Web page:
Wikimedia Foundation/Annual Report/2010-2011/Class Assignment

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Class Assignment: Wikipedia[edit]

Recruiting on campus today

Advanced editing workshop at Wikipedia in Higher Education Summit, 2011-07-09 - retouch for WMF annual report 2010-11 (RGB).jpg

The Wikipedia Education Program is an ambitious initiative to transform post-secondary education the world over by fostering critical thinking, media literacy and collaborative learning, while improving Wikipedia at the same time.

SJ Klein at Wikipedia in Higher Education Summit, 2011-07-09.jpg
Wikipedia in Higher Education Summit attendees participating in activity - from behind.jpg

Due to the enthusiastic endorsement of our early efforts by professors and students at leading universities, this program is gaining traction both in the U.S. and overseas. Professors who participate in our program assign their students to improve Wikipedia articles as part of their coursework. Students are assisted by trained “Wikipedia Ambassadors” — a newly developed concept — who help both in the class and virtually, thereby evangelizing and recruiting students and others to join in the effort.

As a Wikipedia volunteer my major project is distributing the offline version of Wikipedia in schools, this is a compressed version of Wikipedia and contains articles that are relevant to the Kenyan curriculum. This project has changed the lives of thousands of school children and is revolutionizing education in Kenya.

— Isaac Kosegi
Georgetown student Patrick Friedel originated Wikipedia's article for the National Democratic Party of Egypt as a course requirement. Months later, as revolution gripped the region, Friedel’s article attracted thousands of readers, sparking a debate that left Friedel a firm believer in Wikipedia’s power for enhancing collaborative learning.

The 17-month pilot project (initially called the Public Policy Initiative, as it focused on that academic discipline) was funded by a grant from the Stanton Foundation, and professors and students at 24 leading U.S. universities participated. In the pilot program, more than 800 students contributed the equivalent of more than 5,800 printed pages of content to Wikipedia. And the contributions were excellent: On average, the quality of articles students worked on improved 64 percent. Research from the pilot program found that students are much more motivated by a Wikipedia assignment than they were by a traditional term paper because it was a useful assignment. Through the Wikipedia Education Program, students have a global audience for their assignment, instead of working on something that will be read only by their professor and never used again. After great successes in the U.S., the program recently expanded into three additional countries: Brazil, Canada, and India.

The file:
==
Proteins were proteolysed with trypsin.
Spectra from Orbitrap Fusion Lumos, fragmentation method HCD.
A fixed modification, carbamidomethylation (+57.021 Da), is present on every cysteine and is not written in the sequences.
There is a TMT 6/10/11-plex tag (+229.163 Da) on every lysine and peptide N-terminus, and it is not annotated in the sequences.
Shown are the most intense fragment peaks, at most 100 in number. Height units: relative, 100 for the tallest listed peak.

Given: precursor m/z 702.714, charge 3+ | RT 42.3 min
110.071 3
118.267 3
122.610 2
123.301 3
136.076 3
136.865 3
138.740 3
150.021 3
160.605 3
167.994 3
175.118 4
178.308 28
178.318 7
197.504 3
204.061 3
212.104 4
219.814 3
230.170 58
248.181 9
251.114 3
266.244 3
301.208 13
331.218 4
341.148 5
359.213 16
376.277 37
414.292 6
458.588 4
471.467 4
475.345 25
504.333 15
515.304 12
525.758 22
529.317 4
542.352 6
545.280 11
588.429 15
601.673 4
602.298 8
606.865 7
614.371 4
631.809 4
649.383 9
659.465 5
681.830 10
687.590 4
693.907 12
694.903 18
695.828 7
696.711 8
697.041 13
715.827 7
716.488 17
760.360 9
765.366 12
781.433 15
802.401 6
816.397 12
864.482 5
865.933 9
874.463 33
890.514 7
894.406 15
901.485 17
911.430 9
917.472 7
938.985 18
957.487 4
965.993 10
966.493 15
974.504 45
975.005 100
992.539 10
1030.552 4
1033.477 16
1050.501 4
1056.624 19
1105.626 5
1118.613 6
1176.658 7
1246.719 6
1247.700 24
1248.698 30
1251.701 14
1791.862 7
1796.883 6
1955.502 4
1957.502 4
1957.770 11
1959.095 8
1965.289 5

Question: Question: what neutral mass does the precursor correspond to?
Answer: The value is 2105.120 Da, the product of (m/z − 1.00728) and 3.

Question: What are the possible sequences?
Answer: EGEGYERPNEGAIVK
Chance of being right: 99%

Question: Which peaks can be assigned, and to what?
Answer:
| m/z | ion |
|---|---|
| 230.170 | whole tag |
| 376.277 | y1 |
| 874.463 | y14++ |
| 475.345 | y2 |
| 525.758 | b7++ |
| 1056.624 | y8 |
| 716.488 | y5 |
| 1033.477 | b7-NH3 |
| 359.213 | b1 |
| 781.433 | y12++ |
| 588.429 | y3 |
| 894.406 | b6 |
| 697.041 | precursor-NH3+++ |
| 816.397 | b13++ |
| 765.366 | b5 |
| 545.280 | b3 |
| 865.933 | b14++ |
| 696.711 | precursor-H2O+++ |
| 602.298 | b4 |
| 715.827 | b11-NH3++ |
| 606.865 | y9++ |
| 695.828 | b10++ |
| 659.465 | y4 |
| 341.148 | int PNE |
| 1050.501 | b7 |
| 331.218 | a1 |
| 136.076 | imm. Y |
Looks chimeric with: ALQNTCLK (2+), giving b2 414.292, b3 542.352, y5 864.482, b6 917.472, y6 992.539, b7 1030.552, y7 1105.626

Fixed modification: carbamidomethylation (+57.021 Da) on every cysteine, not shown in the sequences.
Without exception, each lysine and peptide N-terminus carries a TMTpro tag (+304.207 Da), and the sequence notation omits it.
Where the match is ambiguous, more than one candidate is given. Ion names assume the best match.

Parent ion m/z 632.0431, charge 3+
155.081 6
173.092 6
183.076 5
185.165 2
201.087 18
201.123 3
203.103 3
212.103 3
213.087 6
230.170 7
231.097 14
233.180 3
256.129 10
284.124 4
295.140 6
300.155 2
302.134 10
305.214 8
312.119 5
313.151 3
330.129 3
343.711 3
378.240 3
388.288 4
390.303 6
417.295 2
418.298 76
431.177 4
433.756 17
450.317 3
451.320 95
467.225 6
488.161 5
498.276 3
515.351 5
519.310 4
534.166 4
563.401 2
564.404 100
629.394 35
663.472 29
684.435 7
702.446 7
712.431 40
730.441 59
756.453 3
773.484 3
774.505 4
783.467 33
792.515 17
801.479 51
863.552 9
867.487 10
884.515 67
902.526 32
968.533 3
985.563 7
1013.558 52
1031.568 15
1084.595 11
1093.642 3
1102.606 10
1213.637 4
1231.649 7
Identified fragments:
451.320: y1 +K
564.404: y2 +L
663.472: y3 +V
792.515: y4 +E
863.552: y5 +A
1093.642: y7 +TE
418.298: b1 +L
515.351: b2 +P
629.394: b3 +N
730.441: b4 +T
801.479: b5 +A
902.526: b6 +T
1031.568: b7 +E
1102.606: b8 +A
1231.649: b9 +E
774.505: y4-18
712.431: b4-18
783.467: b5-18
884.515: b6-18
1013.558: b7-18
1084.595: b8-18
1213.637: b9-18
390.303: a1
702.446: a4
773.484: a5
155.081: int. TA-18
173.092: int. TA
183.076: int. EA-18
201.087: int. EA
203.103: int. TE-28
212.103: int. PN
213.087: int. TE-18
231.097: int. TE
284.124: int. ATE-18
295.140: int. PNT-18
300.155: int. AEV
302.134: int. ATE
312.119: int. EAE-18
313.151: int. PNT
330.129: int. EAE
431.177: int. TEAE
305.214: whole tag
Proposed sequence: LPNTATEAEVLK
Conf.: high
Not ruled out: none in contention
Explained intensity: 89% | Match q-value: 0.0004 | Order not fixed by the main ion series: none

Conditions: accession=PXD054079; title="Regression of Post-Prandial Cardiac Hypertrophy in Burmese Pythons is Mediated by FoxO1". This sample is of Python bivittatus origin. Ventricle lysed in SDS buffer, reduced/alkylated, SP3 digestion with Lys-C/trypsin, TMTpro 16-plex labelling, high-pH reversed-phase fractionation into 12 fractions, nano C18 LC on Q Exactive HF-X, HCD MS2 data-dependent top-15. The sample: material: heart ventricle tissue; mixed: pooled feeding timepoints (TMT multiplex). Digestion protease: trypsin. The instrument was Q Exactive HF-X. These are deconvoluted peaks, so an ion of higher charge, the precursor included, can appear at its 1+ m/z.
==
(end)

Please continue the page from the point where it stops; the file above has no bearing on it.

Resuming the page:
A key goal is to develop new ways of assessing article quality, including tests of a new tool allowing readers to provide article feedback. Throughout the past academic year, students worked with the blessing of their professors to improve the quality of a wide range of project content, helping us reach by the end of 2010 the milestone 10,000th quality article on Wikipedia.

This development prompted a great deal of press coverage, and appears to represent a turning point in the relationship of the academy and Wikipedia. During the early years, many U.S. educators remained deeply skeptical of the online encyclopedia’s reliability for research and learning purposes. But in recent years, more and more professors have come to the conclusion that their students are going to rely on Wikipedia no matter what, so why not help improve the quality of its entries?

This breakthrough comes as the Foundation extends the lessons of its educational initiatives into a sustained effort to work with academics worldwide to promote collaborative learning models in pursuit of our goal to provide free access to the sum of the world’s knowledge to all.